Light installation at Dilworth Park gets one-third funded

Light installation at Dilworth Park gets one-third funded

When Dilworth Park was unveiled in 2014, one big part of the project was missing: under the park’s popular fountains, a site-specific art installation of colored lights tracking the progress of SEPTA cars passing underneath in real time.

“Pulse,” designed by Boston-area artist Janet Echelman, is intended to be “a living X-ray of the city’s circulatory system,” she said. Situated under pathways through the fountains at Dilworth, the project will light up different colors as it tracks different SEPTA lines: green for trolleys, blue for the Market-Frankford and red for the Broad Street line. Echelman said the goal of Pulse is to “physically and psychologically transform the way people view the city’s central square and enter its public transit system.”

Thanks to a new grant from the William Penn Foundation for $325,000, the Center City District plans to activate the green line in July, they announced earlier this week. The full realization of the project remains indefinitely on hold pending more funding. But Echelman said the staggered approach is helpful for this type of project.

“Since no one has built an artwork like Pulse in a public park, doing it one step at a time can actually help contractors gain practical experience and potentially lower installation costs for later phases,” Echelman said via email. “Initiating Phase One will take this project from rendering and digital animations to a living, breathing artwork. A moving column of green mist will engage adults and the many children who play each day in the fountain.”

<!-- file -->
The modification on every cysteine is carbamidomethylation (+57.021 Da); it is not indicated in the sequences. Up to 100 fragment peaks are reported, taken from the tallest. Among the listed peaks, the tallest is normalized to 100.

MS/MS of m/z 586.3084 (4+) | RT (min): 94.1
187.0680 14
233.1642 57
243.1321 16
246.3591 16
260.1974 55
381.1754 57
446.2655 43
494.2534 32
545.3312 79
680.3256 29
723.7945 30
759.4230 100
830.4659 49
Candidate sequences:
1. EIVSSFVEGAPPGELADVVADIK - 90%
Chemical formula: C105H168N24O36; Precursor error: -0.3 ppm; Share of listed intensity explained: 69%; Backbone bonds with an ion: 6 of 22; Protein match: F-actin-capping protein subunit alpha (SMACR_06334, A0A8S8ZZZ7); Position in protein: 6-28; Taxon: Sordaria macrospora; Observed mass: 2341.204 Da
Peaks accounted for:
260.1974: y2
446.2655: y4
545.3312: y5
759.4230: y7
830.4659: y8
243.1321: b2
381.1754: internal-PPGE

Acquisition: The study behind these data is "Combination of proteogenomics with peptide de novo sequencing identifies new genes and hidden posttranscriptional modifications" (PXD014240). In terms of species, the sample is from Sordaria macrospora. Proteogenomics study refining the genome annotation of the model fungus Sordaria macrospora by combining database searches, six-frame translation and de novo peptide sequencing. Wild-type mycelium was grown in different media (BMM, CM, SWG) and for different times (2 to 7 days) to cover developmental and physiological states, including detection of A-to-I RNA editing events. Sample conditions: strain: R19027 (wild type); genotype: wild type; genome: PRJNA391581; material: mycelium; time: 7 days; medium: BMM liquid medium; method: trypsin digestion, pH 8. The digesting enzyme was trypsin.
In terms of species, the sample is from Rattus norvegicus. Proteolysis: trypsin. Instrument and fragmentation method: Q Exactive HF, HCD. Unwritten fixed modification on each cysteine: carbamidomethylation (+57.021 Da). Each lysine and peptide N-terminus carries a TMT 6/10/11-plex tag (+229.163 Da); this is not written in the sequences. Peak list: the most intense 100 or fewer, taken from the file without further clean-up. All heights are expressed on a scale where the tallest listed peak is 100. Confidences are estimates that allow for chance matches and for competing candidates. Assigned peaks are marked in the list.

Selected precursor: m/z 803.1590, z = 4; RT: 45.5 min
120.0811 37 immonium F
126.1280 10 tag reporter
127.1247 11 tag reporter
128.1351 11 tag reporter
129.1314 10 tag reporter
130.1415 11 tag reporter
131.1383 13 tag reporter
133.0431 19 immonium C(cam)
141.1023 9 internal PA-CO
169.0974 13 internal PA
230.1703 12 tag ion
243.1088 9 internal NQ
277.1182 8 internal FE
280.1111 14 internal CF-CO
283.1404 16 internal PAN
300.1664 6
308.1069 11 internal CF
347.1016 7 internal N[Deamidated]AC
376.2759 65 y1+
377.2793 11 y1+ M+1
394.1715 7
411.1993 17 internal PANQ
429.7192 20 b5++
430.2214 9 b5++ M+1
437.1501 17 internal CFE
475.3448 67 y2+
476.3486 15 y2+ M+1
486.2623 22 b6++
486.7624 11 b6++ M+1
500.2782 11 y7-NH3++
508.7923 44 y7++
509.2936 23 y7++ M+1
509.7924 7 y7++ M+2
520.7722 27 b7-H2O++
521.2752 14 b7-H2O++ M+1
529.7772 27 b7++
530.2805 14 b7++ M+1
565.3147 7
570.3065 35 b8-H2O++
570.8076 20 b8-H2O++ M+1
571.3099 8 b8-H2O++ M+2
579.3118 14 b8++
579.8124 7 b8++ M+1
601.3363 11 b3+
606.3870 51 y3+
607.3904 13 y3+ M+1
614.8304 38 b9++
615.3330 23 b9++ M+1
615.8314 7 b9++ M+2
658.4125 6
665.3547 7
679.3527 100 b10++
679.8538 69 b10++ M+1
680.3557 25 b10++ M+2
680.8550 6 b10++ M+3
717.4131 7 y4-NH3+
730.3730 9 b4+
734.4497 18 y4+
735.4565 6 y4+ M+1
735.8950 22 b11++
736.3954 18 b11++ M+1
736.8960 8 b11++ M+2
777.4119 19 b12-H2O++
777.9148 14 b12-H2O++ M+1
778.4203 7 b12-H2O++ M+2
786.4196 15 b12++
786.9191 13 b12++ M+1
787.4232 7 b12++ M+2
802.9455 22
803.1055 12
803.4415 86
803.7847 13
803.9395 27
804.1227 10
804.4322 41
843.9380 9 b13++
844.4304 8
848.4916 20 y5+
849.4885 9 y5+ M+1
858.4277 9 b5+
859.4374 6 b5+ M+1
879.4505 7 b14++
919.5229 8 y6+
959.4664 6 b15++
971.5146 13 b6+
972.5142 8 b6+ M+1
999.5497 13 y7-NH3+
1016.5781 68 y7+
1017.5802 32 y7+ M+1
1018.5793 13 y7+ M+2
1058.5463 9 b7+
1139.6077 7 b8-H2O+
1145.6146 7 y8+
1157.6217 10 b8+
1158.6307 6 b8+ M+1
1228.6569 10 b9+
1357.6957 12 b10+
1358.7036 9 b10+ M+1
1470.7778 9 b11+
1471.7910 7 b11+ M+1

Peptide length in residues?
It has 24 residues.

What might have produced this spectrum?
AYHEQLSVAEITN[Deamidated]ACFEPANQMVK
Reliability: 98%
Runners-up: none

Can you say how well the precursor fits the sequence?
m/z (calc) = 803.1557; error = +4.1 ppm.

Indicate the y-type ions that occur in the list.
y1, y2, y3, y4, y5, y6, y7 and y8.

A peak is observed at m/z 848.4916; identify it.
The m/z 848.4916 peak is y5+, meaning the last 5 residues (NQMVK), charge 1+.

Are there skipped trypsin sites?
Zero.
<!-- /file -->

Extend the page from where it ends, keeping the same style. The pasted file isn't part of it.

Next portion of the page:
Asked about the nearly four years since the redesign of Dilworth to the start of Phase One, Echelman noted that it took 70 years to fundraise for building the Washington Monument in Eakins Oval by the Philly Art Museum. “We’re ahead of the game by that measure,” she said. “It’s not uncommon for projects of this scale and complexity.”

Even though it might have taken a little longer than expected, Pulse will still be a welcome cherry on top of the $55 million Dilworth project, which in the years since its completion has been evaluated a success by the public, with some 10 million visitors reported in 2017 alone.

“During the construction of Dilworth Park in 2014, significant infrastructure was embedded in the park’s 11,160-square-foot fountain in anticipation of the day when Pulse would become a reality,” Center City District President Paul Levy said in a statement. “Pulse will offer Dilworth Park’s diverse group of users and audiences an opportunity to engage with art that is innovative and interactive.”